The Tragic 1985 Bombing of John Africa’s MOVE Organization
The MOVE Organization were a group of mostly black, freedom and nature loving activists who lived in Philadelphia in the early 1970s to early 80s—until the Philadelphia police department dropped a bomb on their house from a helicopter on May 13, 1985, silencing their central figure, John Africa.
Eleven MOVE family members, five of them children, clawed their way out of the inferno, only to be beaten back by police gunfire. The Philadelphia Police and Fire departments let the blaze continue for hours as the 11 people and their numerous rescued animals all perished.
Their crimes? They were raw vegans protesting zoos and pet shops, taking in stray animals, composting, home schooling and preaching about the sacredness of life in the middle of a city that had no time to listen.
John Africa, who was born Vincent Leaphart, adopted the surname of Africa in reference to the place he believed all life originated. All MOVE members adopted the Africa surname, wore their hair in natural dreadlocks, and eschewed modern conveniences, drugs, alcohol and any chemicals, including birth control.
Although nearly illiterate, John Africa, with social worker Donald Glassey transcribing, self published a 300 page document titled The Guidelines, which became a touchstone for MOVE members. He preached reliance on the self, a deep respect for every living being, natural law, natural living practices and vigorous health through exercise and raw foods.
Revolution Means Total Change
Much as Robinson Jeffers showed us glimpses of vines taking over the “mounds of plaster” of once great cities, the people of MOVE envisioned a natural revolution, one that would be all-encompassing, and one that by proxy needed to take place within the city. To cling to even one remaining shred of the faulty system was to risk bringing a possible infestation of it into the world they wanted to create.
As John Africa stated, “Revolution means total change, a complete dissociation from everything that is causing the problems you are revolting against.”
An Atmosphere of War
How could this consciousness and health minded group come to be bombed in an American city in 1985? There were various infractions lobbed at them via the courts over the years, but they remained peaceful in the eyes of the city. As the city’s police force lashed out at them, Move defended themselves through diatribes via loudspeakers attached to their rooftop.
At one zoo protest a pregnant MOVE woman was arrested and allegedly repeatedly beaten and kicked, resulting in a miscarriage. Another horrendous incident occurred when police attacked MOVE members, killing a three-week-old baby which was thrown from its mother’s arms and crushed under the boots of police. The baby’s name was Life Africa. Because MOVE women gave birth at home, there was no record of the baby, and courts refused to acknowledge the existence and murder of Life.
An atmosphere of war had saturated the canvas of 70s counterculture and the black liberation movement. MOVE felt pressured to defend themselves, and in 1978 a police raid of their house left one police officer dead. Nine MOVE members were charged with the murder, and although evidence was overlooked, the group, known as the “MOVE Nine,” were sentenced to life in prison, where they remain to this day.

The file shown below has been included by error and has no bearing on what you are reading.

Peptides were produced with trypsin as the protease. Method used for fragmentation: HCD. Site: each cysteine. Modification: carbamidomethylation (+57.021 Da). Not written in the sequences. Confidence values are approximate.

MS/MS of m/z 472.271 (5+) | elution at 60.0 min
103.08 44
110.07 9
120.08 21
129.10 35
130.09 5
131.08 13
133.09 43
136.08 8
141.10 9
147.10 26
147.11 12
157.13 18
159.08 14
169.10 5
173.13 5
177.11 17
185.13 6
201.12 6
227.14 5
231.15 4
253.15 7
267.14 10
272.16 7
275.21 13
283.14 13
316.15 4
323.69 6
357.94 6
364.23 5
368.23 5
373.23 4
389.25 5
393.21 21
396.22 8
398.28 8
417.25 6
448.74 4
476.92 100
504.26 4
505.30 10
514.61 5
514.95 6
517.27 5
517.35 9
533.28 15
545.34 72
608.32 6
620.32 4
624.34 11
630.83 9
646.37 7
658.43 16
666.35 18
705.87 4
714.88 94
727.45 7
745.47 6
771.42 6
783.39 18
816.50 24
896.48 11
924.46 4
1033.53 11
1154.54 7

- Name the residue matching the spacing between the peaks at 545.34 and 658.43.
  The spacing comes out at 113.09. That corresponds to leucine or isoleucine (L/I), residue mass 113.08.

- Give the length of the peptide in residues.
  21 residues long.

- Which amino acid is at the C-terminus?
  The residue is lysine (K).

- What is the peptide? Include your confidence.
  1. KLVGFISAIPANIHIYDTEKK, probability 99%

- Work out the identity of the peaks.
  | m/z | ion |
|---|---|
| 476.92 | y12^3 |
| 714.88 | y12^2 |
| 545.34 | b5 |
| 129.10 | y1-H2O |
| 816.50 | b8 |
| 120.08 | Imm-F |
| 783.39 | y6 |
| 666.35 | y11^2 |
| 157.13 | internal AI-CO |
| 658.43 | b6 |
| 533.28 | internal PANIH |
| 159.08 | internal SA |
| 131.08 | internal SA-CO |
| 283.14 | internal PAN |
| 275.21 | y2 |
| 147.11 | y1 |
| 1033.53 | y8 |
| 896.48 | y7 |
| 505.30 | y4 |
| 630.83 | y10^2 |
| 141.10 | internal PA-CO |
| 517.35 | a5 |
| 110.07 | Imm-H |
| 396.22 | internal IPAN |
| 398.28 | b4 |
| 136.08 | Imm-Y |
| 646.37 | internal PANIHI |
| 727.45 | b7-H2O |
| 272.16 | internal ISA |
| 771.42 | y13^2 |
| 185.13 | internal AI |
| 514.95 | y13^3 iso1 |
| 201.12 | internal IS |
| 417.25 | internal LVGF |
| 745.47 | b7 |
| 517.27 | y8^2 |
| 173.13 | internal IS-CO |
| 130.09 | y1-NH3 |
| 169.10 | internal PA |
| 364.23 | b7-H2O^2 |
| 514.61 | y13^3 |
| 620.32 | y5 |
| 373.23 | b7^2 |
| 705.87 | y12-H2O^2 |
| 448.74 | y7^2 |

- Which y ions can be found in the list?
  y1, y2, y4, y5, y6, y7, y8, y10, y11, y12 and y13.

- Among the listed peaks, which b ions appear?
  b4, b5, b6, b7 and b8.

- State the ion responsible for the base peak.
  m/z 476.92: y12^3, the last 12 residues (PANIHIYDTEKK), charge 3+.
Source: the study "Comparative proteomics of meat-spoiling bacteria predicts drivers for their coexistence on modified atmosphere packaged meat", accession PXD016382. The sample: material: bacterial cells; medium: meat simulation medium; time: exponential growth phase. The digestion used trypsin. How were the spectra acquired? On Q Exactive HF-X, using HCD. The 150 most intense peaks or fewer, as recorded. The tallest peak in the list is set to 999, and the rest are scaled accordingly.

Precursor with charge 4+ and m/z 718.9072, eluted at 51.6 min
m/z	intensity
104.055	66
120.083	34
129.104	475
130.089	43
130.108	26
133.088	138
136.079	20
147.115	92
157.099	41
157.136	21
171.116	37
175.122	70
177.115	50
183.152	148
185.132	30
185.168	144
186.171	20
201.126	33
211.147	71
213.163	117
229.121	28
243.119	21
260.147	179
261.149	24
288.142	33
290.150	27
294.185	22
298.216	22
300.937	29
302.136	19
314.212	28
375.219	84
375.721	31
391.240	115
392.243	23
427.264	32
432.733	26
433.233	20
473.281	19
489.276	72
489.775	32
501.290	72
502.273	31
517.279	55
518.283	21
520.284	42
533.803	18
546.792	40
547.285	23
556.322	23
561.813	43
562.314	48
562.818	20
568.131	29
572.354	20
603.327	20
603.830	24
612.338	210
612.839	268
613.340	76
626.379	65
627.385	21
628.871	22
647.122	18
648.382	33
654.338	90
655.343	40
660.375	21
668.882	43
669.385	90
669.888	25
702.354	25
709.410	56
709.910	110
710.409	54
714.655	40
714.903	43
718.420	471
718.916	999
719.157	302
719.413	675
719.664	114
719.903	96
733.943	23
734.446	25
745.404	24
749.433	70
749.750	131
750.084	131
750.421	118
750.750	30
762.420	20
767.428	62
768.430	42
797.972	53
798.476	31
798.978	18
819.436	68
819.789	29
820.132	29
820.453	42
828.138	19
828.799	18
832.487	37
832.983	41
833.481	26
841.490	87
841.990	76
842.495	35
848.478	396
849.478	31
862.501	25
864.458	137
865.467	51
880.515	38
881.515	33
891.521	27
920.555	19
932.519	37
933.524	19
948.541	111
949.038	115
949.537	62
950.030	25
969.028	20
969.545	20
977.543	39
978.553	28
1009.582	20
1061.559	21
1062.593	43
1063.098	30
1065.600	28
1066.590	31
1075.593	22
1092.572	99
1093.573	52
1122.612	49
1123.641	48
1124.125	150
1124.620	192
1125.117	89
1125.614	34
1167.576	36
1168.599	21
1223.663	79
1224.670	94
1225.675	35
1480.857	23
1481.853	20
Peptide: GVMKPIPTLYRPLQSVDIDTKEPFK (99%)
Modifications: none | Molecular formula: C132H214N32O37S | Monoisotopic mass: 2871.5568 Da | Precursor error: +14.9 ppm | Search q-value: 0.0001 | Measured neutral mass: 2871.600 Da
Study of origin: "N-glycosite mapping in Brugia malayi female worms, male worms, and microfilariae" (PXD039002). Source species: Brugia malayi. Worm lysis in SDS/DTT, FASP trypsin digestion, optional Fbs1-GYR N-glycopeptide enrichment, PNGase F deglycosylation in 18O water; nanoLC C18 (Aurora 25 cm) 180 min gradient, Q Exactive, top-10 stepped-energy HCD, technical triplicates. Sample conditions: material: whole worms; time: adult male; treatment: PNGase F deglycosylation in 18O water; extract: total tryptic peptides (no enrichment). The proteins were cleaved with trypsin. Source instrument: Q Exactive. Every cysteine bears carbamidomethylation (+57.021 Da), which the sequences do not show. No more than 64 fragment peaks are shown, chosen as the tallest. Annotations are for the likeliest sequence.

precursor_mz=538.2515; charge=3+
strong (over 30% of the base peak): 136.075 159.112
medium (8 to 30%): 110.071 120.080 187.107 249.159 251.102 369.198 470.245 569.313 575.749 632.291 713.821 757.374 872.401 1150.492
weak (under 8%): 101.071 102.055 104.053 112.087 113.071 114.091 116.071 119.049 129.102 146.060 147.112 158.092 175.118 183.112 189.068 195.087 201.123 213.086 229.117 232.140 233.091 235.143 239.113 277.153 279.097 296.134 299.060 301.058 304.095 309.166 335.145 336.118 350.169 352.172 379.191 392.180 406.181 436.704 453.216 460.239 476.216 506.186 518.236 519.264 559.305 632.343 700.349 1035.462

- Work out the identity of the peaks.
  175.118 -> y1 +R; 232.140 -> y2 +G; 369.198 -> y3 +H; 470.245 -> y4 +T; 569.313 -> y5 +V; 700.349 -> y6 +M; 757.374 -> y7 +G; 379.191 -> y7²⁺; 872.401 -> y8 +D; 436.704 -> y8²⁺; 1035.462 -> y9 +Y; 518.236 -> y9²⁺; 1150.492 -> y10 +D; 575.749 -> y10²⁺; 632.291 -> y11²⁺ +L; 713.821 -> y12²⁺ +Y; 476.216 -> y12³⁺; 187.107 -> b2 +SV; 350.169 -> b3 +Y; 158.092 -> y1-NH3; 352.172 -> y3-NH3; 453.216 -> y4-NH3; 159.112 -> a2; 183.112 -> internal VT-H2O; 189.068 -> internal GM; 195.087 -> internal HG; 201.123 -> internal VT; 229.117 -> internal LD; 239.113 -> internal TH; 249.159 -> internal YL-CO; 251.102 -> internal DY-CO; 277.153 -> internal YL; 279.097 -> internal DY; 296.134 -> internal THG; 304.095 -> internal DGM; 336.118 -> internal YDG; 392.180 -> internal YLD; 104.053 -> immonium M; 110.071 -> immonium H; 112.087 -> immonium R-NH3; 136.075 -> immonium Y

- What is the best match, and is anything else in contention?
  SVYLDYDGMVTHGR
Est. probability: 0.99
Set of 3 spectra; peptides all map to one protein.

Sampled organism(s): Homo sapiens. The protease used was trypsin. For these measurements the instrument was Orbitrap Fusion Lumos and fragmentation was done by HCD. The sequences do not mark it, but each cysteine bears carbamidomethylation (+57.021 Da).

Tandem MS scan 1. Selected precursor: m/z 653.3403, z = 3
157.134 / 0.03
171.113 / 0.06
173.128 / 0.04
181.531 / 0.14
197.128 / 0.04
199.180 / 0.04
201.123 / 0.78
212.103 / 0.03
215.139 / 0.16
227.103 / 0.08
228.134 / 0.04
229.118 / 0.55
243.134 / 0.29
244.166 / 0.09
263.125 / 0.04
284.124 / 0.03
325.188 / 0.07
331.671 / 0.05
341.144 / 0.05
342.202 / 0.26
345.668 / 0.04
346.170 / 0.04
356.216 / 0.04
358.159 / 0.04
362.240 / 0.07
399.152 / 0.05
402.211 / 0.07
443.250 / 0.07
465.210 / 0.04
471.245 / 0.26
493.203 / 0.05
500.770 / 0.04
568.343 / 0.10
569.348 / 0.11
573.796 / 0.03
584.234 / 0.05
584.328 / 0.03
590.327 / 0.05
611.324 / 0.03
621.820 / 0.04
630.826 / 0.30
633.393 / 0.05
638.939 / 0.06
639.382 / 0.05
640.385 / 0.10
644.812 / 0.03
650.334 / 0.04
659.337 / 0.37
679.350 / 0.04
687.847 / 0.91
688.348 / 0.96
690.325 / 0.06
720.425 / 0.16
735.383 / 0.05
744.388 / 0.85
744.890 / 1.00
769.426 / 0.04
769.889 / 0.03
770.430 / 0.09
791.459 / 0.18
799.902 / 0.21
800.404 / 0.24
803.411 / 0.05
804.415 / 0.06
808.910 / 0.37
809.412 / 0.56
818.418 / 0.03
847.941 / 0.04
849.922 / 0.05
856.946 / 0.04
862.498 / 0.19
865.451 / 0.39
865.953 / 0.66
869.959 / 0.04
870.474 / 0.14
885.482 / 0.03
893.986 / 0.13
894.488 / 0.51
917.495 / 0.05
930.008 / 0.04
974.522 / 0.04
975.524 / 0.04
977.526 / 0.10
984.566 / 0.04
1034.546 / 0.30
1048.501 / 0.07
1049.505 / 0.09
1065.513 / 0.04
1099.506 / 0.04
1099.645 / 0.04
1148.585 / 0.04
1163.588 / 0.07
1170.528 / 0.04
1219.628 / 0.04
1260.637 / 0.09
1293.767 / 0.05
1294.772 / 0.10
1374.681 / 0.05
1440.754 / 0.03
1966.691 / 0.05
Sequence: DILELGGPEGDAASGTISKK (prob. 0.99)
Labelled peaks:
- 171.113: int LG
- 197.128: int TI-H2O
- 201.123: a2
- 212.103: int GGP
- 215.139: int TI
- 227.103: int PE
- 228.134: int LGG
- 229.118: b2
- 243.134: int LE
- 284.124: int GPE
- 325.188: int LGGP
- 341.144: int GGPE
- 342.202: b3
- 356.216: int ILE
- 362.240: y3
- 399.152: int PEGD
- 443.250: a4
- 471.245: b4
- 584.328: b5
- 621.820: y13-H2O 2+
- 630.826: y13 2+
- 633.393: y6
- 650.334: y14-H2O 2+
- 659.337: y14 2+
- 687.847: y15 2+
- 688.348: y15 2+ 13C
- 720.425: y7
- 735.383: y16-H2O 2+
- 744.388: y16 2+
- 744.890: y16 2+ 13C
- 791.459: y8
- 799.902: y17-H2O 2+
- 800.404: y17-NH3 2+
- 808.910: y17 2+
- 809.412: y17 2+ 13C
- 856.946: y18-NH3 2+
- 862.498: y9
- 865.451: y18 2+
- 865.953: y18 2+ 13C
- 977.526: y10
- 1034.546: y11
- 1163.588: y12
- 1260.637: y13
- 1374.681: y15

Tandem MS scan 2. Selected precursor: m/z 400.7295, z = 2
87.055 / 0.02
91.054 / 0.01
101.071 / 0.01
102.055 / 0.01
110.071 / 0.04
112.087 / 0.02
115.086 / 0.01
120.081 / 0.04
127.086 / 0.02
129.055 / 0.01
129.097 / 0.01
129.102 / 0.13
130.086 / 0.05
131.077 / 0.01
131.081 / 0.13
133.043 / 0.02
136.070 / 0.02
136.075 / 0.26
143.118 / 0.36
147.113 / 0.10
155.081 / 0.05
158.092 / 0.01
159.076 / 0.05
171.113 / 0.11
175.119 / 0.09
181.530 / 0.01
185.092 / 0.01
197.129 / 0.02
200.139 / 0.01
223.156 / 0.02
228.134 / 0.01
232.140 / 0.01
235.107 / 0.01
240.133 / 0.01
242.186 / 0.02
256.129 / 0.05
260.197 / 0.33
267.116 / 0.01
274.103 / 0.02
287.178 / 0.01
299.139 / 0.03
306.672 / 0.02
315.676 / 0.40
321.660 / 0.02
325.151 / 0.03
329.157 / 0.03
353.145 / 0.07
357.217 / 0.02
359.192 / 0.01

John Africa and Mumia Abu-Jamal
Author and political prisoner Mumia Abu-Jamal was a MOVE supporter who covered their trials through his journalism career, even requesting that John Africa represent him in his own trial (the request was denied by the court). Video tapes of blatant police brutality, John Africa’s own trial, “John Africa vs. The System,” and untold court cases came and went.
The group moved to Osage Avenue in West Philadelphia. There, they continued their quest for natural living, freedom and revolution, but campaigned relentlessly for the release of “The MOVE Nine.”
The story of MOVE chills my bones. I was a child when this happened, living in America, breathing the same air, yet I had no idea what was unfolding around me.
Reading about this, and watching videos of the sole adult bombing survivor, Ramona Africa, I feel even more anger and bewilderment. These were people of the earth, standing up for what they could not turn away from: the truth of the natural world. This natural world was so scary, so unpredictable, wild and primal, that it invoked an irrational fear in the authorities to the point that they killed unborn babies, beat and caged men, and bombed women and children.
A Lasting Testament to Power
This, to me, is a true testament to the power of people simply rejecting a social structure. And this is why it’s so important to learn from past guides. We can now compost and not be bombed. We can home-school children, eat raw foods, campaign for equality for all living beings.
To quote John Africa, “All living beings, things that move, are equally important, whether they are human beings, dogs, birds, fish, trees, ants, weeds, rivers, wind or rain. To stay healthy and strong, life must have clean air, clear water and pure food. If deprived of these things, life will cycle to the next level, or as the system says, ‘die’.”
The MOVE family may be splintered but their vision of the land, forests, rivers and all wild things flourishing stays “Ona Move.”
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